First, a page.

a classroom in waiting

less is more

I have been spending time in my classroom getting it ready for the new crew of kidlets to take it over and make it their own.

I have been teaching for a good long time.  It is easy to amass treasures. Or what I think is treasure. Or what used to be treasure.

This year my mantra is "reduce-simplify-declutter",  Everything that stays in the room has to be useful, beautiful and to have been used in the last couple of years.  If not, it goes to the garbage, the Thrift Shop pile or the giveaway box outside my door.

I putter about, sorting out dress up clothes, organizing puzzles, emptying out cupboards and generally making the room messier than it was when I walked in.

Progress is measured in the amount of stuff in the piles to leave the classroom, not the mess in the classroom!

I want more space in between items on the shelves.  Fewer shelves in the shelving unit.  Empty counter tops and window sills.  More space for the learning and creativity that will take place.

I deliberately say "space" instead of "room".  I have no more "room" in my classroom than I did when I walked in.  I have not moved out any furniture.  The footprint is the same as it was before.

The infrastructure is there. The tables, the chairs, the shelving units, the house set up. The alphabet charts are up.  Numbers are on the wall.  Books are everywhere (in neatly labelled baskets).   A beach sensory bin invites investigation.  Puzzles, and manipulatives and montessori style trays are waiting on the shelves.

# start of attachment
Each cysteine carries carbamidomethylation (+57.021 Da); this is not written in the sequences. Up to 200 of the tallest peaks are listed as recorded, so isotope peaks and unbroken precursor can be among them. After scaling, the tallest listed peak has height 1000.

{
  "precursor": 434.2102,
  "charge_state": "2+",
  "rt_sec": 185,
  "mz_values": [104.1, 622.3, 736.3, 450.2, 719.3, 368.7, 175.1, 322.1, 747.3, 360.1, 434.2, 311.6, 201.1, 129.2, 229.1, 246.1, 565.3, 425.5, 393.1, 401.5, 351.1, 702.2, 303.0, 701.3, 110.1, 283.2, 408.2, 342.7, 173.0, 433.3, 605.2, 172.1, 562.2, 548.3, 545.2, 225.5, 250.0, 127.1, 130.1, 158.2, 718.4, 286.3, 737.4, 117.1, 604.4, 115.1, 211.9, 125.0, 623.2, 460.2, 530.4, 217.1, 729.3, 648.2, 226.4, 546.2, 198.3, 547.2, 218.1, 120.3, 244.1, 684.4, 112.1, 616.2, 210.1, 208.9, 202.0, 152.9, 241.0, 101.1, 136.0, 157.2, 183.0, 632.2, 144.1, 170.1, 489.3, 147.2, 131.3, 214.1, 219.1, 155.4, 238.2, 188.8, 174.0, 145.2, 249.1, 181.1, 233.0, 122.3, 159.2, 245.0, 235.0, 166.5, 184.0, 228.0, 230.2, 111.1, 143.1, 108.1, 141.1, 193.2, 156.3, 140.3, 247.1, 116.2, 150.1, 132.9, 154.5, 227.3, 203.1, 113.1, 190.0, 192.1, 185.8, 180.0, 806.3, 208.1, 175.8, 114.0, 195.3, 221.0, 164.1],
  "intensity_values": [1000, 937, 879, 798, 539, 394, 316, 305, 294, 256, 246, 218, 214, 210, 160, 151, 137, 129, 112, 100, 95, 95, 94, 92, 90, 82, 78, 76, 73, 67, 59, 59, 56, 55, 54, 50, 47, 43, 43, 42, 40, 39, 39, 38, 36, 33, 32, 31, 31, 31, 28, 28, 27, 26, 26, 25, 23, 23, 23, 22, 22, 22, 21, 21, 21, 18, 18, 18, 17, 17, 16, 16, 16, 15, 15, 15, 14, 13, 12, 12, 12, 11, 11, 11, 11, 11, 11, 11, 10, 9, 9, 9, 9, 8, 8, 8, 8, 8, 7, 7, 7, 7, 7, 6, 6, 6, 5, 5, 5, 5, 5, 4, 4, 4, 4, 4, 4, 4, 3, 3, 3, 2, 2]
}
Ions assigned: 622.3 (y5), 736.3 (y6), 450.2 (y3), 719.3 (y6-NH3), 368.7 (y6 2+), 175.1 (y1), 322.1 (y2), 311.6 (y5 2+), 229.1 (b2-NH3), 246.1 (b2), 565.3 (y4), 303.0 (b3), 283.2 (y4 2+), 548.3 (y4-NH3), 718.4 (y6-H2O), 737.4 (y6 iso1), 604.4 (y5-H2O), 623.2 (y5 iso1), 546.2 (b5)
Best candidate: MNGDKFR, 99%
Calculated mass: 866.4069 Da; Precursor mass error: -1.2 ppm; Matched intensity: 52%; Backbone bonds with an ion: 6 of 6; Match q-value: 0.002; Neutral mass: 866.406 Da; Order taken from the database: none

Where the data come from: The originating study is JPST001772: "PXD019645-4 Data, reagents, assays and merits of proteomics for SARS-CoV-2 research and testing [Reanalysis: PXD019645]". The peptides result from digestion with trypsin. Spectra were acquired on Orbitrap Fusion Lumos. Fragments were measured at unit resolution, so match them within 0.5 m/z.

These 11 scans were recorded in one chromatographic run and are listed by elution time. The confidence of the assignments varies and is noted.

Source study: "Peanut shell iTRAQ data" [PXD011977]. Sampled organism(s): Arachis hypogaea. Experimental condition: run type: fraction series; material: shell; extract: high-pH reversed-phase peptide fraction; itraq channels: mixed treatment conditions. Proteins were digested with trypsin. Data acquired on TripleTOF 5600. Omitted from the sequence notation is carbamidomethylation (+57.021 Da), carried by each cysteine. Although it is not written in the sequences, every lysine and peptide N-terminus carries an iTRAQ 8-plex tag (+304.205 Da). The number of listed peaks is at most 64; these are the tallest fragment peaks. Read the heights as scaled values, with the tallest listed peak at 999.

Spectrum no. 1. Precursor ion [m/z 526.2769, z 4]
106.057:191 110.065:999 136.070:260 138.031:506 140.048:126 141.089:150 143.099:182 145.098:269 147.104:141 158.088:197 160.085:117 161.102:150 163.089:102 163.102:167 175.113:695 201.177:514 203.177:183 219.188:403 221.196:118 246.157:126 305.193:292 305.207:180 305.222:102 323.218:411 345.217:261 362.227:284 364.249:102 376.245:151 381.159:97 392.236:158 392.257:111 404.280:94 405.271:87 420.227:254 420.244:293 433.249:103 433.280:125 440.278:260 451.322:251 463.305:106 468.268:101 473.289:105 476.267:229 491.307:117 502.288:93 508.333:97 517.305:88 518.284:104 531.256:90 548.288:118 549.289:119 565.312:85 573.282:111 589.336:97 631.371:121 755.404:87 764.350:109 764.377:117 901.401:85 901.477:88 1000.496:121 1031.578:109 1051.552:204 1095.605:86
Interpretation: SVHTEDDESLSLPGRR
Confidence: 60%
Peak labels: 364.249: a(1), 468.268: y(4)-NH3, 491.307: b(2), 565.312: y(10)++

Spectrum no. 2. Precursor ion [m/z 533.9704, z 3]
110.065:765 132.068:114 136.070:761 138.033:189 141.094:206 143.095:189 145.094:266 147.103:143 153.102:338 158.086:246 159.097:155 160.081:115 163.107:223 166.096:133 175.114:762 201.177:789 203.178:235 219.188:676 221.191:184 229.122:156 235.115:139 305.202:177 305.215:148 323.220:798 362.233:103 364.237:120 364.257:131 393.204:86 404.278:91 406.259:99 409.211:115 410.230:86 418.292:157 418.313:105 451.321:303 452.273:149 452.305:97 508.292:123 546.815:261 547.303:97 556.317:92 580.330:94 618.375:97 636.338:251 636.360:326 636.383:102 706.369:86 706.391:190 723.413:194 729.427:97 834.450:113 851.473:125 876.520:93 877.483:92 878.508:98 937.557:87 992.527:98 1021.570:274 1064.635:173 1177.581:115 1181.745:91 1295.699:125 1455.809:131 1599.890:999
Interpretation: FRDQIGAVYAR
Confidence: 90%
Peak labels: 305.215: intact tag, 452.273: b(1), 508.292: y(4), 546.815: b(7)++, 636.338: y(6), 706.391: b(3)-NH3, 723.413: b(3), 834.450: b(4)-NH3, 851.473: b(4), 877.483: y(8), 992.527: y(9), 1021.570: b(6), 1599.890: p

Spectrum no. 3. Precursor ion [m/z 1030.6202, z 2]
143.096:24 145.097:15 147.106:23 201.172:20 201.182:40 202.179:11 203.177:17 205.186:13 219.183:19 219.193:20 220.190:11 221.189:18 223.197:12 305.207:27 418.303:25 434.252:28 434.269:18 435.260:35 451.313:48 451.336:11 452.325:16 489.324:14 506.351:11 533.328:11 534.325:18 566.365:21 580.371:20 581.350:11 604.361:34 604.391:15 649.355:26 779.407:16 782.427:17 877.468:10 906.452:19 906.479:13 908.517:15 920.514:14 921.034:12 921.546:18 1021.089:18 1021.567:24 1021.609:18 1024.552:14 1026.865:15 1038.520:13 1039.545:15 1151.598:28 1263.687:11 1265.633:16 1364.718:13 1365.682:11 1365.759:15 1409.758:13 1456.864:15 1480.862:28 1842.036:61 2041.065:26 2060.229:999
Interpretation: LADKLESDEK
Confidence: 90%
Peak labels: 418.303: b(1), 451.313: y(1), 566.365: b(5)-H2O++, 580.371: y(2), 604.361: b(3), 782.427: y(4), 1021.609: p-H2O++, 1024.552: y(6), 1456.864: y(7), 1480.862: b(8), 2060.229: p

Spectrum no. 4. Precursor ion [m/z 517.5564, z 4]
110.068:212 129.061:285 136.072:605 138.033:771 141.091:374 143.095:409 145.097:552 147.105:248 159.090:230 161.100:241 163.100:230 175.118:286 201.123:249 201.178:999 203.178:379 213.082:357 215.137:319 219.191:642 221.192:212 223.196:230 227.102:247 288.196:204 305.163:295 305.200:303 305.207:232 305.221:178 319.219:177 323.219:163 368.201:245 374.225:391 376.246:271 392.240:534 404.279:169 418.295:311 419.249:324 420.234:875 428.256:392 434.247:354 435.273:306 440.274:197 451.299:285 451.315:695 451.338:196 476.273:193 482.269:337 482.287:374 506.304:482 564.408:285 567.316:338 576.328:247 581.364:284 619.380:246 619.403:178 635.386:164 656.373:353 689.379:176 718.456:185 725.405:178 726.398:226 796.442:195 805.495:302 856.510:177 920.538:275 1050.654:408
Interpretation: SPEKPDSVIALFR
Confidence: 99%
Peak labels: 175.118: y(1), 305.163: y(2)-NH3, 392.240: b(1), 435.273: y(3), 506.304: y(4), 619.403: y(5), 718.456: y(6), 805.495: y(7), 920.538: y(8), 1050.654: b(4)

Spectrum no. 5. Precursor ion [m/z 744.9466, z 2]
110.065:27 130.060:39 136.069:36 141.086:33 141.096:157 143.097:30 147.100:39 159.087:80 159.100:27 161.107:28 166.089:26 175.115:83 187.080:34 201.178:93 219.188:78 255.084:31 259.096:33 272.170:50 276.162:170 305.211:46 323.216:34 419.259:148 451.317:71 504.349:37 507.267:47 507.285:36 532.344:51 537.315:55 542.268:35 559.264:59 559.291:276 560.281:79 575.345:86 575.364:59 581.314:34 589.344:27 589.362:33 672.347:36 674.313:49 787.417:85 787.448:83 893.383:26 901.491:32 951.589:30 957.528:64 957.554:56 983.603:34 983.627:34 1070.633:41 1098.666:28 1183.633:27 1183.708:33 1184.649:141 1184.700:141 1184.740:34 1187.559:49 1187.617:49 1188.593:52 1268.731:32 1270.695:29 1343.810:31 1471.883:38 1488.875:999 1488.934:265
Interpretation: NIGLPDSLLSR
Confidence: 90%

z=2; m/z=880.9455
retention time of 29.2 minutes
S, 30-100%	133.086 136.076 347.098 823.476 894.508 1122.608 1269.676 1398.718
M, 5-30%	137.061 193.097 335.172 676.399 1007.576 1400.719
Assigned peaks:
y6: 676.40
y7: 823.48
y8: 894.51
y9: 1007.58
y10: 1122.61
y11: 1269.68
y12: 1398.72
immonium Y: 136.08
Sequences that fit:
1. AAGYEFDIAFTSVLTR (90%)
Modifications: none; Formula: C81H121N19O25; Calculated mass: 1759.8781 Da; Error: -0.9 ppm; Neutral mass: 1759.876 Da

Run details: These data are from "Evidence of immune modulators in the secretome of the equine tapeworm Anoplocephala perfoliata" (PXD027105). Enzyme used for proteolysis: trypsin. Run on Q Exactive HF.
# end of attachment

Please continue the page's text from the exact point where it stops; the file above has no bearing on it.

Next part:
As I reduce the space taken up by "stuff" (requiring me to be more intentional and selective) I leave more space.

Space for investigating, creating, questioning, imagining, laughing, helping, trying, trying again, discovering ...

The room is in waiting.

Waiting for its purpose in being.

Waiting for its children.

My thanks to Miss Night Mutters who posted about creating a sense of place for her kidlets.  


  1. So honoured to have inspired this! The work of preparing a classroom for children has come to feel so sacred to me, and I love that moment, when I realise that all the room needs now.... is children. Beautiful post.

  2. Have nothing in your houses that you don't know to be useful or believe to be beautiful. - designer William Morris

    Bravo to you. Have nothing in your classrooms that your students do not know to be useful or believe to be beautiful.

  3. I used that WIlliam Morris quote when renovating my home. Seems to apply to the classroom too.


  4. I fully agree with space and have been doing the same thing. I am inspired by Reggio rooms.

    Liz :)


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